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Expressing Sense Of The House Of Representatives On Fifth Anniversary Of Terrorist Attacks Launched Against The United States On September 11, 2001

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Date:
Location: Washington, DC


EXPRESSING SENSE OF THE HOUSE OF REPRESENTATIVES ON FIFTH ANNIVERSARY OF TERRORIST ATTACKS LAUNCHED AGAINST THE UNITED STATES ON SEPTEMBER 11, 2001 -- (House of Representatives - September 13, 2006)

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Mr. PAUL. Mr. Speaker, I rise in reluctant opposition to this resolution, as I strongly feel that we need to be careful about how we commemorate the tragic events of September 11,2001. Several times over the past four years I have voted in favor of these annual 9/11 resolutions because they simply commemorated the tragic event and urged our continued vigilance in an increasingly dangerous world. I believe using the event to promote particular legislation or foreign policies, however, denigrates the memory of those who perished in that attack.

Much of the legislation referenced in this legislation is legislation that I supported. For example, I voted in favor of the Border Protection, Anti-terrorism, and Illegal Immigration Control Act of 2005 and for the SAFE Port Act of 2006. I continue to support measures that help secure our borders and thereby make us less vulnerable to future foreign attack. However, I find it particularly unacceptable to heap praise on the PATRIOT Act, as this bill does. This act expanded the federal government's power to an unprecedented degree at the expense not of foreign terrorists, but of law-abiding American citizens. It opened average Americans up to wide-ranging government snooping and surveillance in matters completely unrelated to terrorism. For example, the ``sneak and peek'' provisions of the PATRIOT Act allow law enforcement to enter someone's home without a warrant, search that property, and never inform that citizen they had been there. Also, libraries and book stores can be forced to provide the government with citizens' borrowing and purchasing history without showing probable cause. I see no reason to applaud such an un-American piece of legislation.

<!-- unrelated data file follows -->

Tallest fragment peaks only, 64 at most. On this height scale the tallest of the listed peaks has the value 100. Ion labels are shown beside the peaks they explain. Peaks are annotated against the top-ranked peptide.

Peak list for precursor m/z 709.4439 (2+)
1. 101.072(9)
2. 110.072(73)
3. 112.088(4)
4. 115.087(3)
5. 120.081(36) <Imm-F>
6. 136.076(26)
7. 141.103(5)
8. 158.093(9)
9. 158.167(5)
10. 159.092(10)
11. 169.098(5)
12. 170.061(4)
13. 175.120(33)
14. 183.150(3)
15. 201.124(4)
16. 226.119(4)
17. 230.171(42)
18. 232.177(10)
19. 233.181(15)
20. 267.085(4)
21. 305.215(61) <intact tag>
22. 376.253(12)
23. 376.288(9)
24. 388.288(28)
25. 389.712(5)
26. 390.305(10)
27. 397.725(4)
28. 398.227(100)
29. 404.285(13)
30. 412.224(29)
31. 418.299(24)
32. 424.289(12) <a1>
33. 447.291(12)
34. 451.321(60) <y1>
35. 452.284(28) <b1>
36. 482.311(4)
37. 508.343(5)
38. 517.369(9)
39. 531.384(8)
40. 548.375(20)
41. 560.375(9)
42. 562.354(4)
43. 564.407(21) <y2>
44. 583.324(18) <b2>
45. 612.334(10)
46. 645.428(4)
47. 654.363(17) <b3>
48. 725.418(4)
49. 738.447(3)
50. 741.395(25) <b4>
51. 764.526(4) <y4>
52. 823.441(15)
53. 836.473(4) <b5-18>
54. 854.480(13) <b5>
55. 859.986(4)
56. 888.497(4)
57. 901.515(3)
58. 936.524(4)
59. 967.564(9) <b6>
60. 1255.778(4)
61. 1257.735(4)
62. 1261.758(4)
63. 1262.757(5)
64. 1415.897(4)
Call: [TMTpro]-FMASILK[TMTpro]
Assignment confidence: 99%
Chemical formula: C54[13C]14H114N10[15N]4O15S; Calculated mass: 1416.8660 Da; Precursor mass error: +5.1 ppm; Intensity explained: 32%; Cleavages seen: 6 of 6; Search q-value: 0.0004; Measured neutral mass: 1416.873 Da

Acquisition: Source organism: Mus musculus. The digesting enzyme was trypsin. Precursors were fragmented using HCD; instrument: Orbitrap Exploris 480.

Mr. Speaker, I believe we should show due respect the victims of the attacks of September 11, 2001. Congress patting itself on the back over legislation it has passed since then strikes me as disrespectful to those who suffered and continue to suffer from the attacks on New York and the Pentagon.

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